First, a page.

Term margin squeeze describes a pricing policy of a vertically integrated undertaking, which sets its prices on the upstream market so high and its prices on the downstream market so low that it disables its competitors to earn any margin on the downstream market. According to the European Commission and to the Court of Justice of the EU (CJEU), margin squeeze is a type of exclusive unilateral conduct contrary to Article 102 of the Treaty on the Functioning of the EU (TFEU). This dissertation aims to answer the question, whether this European assessment of the margin squeeze phenomenon is correct, or shall margin squeeze rather be considered as a measure of competition-on-merits in line with Article 102 of the TFEU. This is a particularly intriguing topic, since the number of margin squeeze cases in the telecommunications sector has risen dramatically and since the CJEU and the Supreme Court of the US have taken diametrically diverging approaches to margin squeeze in their latest case law. Contrary to the CJEU, the Supreme Court of the US has, while deciding cases with almost the same factual background and applying very similar provisions on abusive unilateral conduct, considered margin squeeze to be a legal measure of exercising price-based market pressure on competitors on the downstream market.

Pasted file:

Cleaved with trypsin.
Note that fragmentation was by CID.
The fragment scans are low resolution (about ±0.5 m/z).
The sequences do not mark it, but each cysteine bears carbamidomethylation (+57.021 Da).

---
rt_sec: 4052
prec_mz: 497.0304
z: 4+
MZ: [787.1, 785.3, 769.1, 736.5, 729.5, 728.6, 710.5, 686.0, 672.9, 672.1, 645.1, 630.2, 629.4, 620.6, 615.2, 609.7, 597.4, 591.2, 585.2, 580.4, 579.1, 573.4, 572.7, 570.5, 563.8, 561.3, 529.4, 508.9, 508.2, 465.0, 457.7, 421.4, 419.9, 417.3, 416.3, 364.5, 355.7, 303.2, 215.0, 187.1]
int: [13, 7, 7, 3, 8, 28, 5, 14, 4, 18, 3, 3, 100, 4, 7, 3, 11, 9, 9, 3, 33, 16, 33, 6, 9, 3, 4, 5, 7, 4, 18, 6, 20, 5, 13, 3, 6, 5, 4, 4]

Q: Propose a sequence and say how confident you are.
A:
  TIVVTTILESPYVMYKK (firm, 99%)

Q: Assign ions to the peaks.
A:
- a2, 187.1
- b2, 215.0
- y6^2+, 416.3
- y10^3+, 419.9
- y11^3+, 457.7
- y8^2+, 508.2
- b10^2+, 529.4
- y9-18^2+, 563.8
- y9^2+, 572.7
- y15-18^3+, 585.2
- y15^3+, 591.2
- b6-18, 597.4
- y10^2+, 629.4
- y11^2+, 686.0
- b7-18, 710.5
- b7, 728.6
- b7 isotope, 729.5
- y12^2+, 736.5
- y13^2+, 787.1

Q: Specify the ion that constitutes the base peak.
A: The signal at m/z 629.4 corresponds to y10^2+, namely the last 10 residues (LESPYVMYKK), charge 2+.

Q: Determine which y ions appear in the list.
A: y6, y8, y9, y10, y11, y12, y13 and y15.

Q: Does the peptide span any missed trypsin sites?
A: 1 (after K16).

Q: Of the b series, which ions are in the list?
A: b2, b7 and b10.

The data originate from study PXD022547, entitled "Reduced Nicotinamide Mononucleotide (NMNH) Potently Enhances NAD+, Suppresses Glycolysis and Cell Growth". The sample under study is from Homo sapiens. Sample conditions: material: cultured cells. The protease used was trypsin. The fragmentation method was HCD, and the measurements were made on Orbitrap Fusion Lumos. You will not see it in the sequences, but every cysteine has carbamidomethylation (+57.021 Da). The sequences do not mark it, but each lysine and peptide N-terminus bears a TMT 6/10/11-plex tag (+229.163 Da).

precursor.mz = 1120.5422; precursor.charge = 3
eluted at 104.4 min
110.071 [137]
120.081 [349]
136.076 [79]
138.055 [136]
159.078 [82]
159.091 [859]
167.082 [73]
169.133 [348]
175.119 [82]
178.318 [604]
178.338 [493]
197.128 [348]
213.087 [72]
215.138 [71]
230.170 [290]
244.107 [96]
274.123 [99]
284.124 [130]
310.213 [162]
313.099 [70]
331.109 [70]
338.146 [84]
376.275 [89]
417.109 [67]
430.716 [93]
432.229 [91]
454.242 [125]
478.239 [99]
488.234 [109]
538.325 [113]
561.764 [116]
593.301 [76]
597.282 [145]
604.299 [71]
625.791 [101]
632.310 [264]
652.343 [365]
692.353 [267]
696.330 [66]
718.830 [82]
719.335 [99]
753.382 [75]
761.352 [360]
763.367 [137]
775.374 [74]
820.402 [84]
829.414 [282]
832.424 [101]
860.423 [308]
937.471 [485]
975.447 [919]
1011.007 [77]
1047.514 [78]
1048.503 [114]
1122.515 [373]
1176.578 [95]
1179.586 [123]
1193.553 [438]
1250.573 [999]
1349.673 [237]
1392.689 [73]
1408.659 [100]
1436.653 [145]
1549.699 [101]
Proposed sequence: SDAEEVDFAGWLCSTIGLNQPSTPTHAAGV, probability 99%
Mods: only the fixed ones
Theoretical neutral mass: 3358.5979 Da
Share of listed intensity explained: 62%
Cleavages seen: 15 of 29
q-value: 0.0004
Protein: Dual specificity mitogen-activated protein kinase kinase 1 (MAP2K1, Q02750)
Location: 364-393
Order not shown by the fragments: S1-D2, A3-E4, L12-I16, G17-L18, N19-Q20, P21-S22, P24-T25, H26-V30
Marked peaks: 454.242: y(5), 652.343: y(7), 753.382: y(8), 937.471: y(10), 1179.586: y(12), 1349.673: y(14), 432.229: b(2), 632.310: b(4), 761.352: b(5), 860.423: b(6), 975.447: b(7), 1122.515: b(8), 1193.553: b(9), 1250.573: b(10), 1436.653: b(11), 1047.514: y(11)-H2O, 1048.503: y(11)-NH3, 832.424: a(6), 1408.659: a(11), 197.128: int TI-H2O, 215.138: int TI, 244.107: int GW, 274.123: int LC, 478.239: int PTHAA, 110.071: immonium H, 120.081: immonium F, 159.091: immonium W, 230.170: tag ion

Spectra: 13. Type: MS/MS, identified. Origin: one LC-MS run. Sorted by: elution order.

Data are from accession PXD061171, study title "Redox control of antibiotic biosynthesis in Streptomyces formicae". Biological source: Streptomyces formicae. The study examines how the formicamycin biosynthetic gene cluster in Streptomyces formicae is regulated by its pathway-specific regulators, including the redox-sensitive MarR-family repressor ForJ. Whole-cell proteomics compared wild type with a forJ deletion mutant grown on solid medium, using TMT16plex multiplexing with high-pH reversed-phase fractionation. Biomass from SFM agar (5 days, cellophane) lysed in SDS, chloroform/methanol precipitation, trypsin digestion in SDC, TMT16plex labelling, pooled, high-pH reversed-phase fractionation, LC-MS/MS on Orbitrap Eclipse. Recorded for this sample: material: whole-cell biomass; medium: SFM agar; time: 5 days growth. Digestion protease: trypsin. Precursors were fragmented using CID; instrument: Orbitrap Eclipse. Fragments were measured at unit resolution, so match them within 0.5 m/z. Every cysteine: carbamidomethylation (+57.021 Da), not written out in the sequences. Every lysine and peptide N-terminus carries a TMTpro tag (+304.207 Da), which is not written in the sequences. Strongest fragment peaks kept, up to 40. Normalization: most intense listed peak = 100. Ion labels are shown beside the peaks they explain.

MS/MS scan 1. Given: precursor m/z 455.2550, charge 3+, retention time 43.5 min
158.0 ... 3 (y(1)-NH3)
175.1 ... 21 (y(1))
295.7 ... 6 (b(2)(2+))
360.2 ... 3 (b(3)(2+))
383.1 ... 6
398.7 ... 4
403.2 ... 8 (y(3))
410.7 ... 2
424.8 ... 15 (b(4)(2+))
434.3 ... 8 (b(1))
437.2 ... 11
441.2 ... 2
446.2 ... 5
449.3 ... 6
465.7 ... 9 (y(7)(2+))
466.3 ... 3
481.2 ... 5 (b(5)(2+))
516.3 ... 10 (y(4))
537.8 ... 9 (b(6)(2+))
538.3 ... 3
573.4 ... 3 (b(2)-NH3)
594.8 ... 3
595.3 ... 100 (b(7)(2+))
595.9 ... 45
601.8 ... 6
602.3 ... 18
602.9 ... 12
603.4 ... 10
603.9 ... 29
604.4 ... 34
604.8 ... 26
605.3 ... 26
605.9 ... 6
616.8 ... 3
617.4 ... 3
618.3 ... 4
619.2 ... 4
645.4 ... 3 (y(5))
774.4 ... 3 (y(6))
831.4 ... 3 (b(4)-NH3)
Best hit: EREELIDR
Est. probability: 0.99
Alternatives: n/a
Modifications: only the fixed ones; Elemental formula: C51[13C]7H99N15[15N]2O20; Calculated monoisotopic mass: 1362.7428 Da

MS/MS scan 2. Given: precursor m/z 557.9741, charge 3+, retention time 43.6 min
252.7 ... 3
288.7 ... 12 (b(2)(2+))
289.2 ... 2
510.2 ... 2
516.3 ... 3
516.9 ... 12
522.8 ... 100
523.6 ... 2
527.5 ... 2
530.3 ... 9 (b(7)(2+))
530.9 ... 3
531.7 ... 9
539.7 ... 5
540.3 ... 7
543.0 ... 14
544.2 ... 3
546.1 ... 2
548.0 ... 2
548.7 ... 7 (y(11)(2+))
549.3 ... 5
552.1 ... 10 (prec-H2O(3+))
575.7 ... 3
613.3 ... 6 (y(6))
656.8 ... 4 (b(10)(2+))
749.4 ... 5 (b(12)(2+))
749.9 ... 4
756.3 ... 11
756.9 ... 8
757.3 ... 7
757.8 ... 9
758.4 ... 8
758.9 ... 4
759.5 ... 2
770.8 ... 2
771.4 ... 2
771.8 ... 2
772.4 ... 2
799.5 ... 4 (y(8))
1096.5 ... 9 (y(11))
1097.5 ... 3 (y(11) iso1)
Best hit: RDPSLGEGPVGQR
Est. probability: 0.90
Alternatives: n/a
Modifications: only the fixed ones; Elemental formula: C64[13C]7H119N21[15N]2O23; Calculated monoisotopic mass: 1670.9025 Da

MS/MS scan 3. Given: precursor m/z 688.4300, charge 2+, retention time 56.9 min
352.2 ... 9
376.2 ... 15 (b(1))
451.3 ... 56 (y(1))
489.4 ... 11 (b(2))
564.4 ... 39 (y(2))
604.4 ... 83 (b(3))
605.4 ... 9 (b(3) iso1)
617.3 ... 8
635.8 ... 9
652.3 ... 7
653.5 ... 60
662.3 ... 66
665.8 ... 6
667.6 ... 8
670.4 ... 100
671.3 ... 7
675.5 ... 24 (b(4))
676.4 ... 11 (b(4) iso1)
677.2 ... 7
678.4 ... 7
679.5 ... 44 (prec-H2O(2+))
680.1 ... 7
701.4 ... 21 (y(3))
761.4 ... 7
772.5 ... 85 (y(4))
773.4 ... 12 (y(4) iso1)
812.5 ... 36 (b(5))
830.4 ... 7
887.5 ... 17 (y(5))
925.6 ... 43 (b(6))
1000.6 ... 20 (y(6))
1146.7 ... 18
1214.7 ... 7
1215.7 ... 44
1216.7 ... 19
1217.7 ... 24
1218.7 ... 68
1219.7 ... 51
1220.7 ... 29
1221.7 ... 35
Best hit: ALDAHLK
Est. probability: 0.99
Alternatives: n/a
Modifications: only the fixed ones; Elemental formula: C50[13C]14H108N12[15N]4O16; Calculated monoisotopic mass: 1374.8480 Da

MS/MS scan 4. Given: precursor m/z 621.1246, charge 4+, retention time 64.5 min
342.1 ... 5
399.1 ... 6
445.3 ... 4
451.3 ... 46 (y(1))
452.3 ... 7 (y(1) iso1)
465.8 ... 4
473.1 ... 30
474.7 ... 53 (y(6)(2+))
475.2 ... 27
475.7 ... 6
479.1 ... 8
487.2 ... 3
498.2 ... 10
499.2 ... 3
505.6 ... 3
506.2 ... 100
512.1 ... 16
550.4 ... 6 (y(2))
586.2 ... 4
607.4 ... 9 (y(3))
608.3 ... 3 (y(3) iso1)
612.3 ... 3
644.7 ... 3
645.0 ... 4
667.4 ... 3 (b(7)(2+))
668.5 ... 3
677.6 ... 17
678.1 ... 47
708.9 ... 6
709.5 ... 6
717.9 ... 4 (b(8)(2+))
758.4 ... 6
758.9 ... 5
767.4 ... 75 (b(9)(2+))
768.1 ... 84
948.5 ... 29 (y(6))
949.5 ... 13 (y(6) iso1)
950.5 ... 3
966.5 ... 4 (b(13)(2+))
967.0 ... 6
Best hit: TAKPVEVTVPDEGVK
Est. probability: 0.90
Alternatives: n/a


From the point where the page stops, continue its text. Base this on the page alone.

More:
The hypothesis set in this dissertation is that the ban of margin squeeze protects less efficient competitors and is detrimental to the welfare of consumers. Namely, by applying this pricing policy, a dominant vertically integrated undertaking can drive out of the downstream market only those competitors which are less cost efficient and which cannot compete with the dominant`s prices on the downstream market. The diverging approaches of the two most developed antitrust legal systems to such pricing policy indicate different objectives of competition law in both legal systems. While antitrust in the US forbids only exclusionary conduct which is detrimental to consumers` welfare, the European Commission and the CJEU interpret Article 102 of the TFEU in a way that it prohibits also exclusionary conduct which is detrimental solely to the welfare of competitors. With such interpretation, concepts of ex ante market regulation, which aim to lower the entry barriers to internal market, are being introduced to EU competition law. The latest case law of the CJEU on margin squeeze clearly shows that such “regulatory” interpretation of Article 102 TFEU interferes with the basic principle of legal certainty and reduces the consumers` welfare.
Based on the criticism of the current CJEU case law on margin squeeze, the dissertation seeks to provide an outline of a reform approach to margin squeeze in EU competition law.